The bells of St. Mary’s tolled slowly as mourners poured down the steps of the red brick Catholic church on the hill above downtown St. Albans. Hundreds of people had traveled from around Vermont to say goodbye to Lawrence Handy, a prominent St. Albans businessman, civic leader, and political mover and shaker, who died April 1 at the age of 83.
Numerous dignitaries — including Gov. Peter Shumlin, Rep. Peter Welch, former governor Phil Hoff, Franklin County State’s Attorney Jim Hughes, and Franklin County Sheriff Robert Norris — came to pay their respects on a sunny Thursday afternoon, a testament to the admiration and influence Larry Handy commanded.
As Hoff, 88, walked cautiously down the church steps, he remembered the role Larry Handy and his wife, Lorraine, played in his historic 1962 gubernatorial victory. The Handys’ vast family and business connections were vital, Hoff said, to his winning Franklin County and becoming Vermont’s first Democratic governor in 108 years.
“They were the essence of St. Albans,” Hoff said about the family, with whom he often campaigned. “Before I got through up here, I’d met everybody in the county.”
In gratitude, Hoff appointed Handy to the Vermont Public Service Board, one of many boards and commissions on which he served.
The long line of mourners crossed Fairfield Street to the St. Mary’s parish house, which overlooks the Handy Toyota dealership founded in 1971 by Larry’s brother and lifelong business partner, Floyd. For many years, Floyd Handy represented St. Albans in the Vermont House, and he also served as the town’s mayor in the 1980s.
Inside the parish house, the mood felt more like a political fundraiser than a funeral. While gray-haired church ladies laid out platters of cold cuts, ziti and deviled eggs, Shumlin pressed the flesh and offered his condolences to the dozens of Handy relatives in the room.
“I met Larry the minute I got involved in state politics,” Shumlin said, after the crowd had thinned out. Once he became governor, Shumlin said, he called Handy “every three or four months” to talk about various policy matters. “He knew more about the history of the Public Service Board and energy policy than anyone else I can think of,” the governor said.
“The Handys,” added Welch, “are the closest thing to royalty in Franklin County.”
Or in Vermont, for that matter. These days, the Handy name is so prevalent in the state that one could mistakenly assume some of them are not even related. In fact, the Handys number in the hundreds, if not thousands, and their extended clan also includes Vermonters named Hendy, Hindi, Azur, Izur and Cody, among others. Nearly all share a common ancestry traceable to a few Lebanese immigrants who came to Vermont at the turn of the 20th century.
Today, so many businesses and properties in Vermont are owned by a Handy that, once you start looking for them, they seem to be everywhere. They own car and truck dealerships in St. Albans and Montpelier; restaurants in Burlington and South Burlington; movie theaters, drive-ins, campgrounds and strip malls in St. Albans and Colchester; hotels, motels and apartment buildings in Essex, Fairfax and Shelburne; farm and construction-equipment dealerships in Middlebury, Plattsburgh and Malone, N.Y.; and gas stations, liquor stores and convenience stores throughout Chittenden County and beyond.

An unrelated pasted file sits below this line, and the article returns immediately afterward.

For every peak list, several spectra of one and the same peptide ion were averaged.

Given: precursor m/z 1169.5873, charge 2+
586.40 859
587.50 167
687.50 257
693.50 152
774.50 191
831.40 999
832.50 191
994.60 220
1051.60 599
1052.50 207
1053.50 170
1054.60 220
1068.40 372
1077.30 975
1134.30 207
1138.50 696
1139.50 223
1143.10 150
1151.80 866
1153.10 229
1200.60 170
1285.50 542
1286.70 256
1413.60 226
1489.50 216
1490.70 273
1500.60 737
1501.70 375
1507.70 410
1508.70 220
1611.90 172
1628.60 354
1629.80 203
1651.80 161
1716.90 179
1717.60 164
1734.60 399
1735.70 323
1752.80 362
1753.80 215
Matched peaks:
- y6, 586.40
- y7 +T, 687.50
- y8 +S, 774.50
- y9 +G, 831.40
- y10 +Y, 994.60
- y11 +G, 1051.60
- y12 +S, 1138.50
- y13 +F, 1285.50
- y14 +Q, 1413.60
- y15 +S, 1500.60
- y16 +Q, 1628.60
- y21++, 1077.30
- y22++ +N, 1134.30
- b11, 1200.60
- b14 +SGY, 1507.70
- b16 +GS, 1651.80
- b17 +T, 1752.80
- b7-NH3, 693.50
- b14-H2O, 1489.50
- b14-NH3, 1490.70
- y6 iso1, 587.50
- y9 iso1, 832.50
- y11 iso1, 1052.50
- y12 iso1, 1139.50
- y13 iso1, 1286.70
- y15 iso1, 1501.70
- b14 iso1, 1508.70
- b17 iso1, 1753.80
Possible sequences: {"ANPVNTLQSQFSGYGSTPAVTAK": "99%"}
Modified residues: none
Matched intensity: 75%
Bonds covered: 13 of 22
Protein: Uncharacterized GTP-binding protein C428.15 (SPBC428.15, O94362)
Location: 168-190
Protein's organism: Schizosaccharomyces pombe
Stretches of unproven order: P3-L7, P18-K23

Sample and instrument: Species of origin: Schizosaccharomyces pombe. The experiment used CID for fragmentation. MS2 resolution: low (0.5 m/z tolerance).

Burlington’s Handy Court? A Handy had a hand in that, too.
“My family tree, when I just look at my dad’s side of the family, is about 2300 people,” noted John Handy, 52, co-owner of the Essex Agency, an insurance company in Essex Junction. With help from his cousins, Joanne Handy Polanshek (Larry’s daughter) and Karen Handy Luneau (Floyd’s daughter), John has compiled a Handy family tree that’s 84 pages long. His father had more than 90 first cousins and 400 second cousins.
In August 2010, Polanshek organized a family reunion — the first in three decades — at Button Bay State Park in Ferrisburgh. More than 350 relatives showed up, from as far away as California, “and we barely scratched the surface on those who live in Vermont,” John recalled.
How did the Handys become such a prosperous and influential family? Their story isn’t too different from those of countless immigrants who have doggedly pursued the American Dream.
But for the Handys, there are some universal themes: Everybody works, women and men are equal partners, and families pool their resources to share the wealth. As Luneau’s grandfather often told her, “We all eat out of the same tunjedo” — Arabic for kettle.
The ElHindi Homestead in Wadi Quannubine. Photo courtesy Joanne Polanshek.
The day after her father’s funeral, Polanshek, 51, sat down to talk about her lineage. As the unofficial Handy family genealogist, she’s spent incalculable hours studying ancestry websites in search of obscure factoids about her kin. In her spacious St. Albans home, she’s compiled several dense three-ring binders of old photos, historical documents and memorabilia, including birth certificates, ship manifests, immigration papers and the like.
The original Handy clan were Maronite Christians from a rugged, mountainous village called Wadi Qannubine, in Lebanon’s Qadisha Valley. Also known as “the Valley of the Saints,” the region, now a UNESCO World Heritage site, is where some believe Jesus turned water into wine.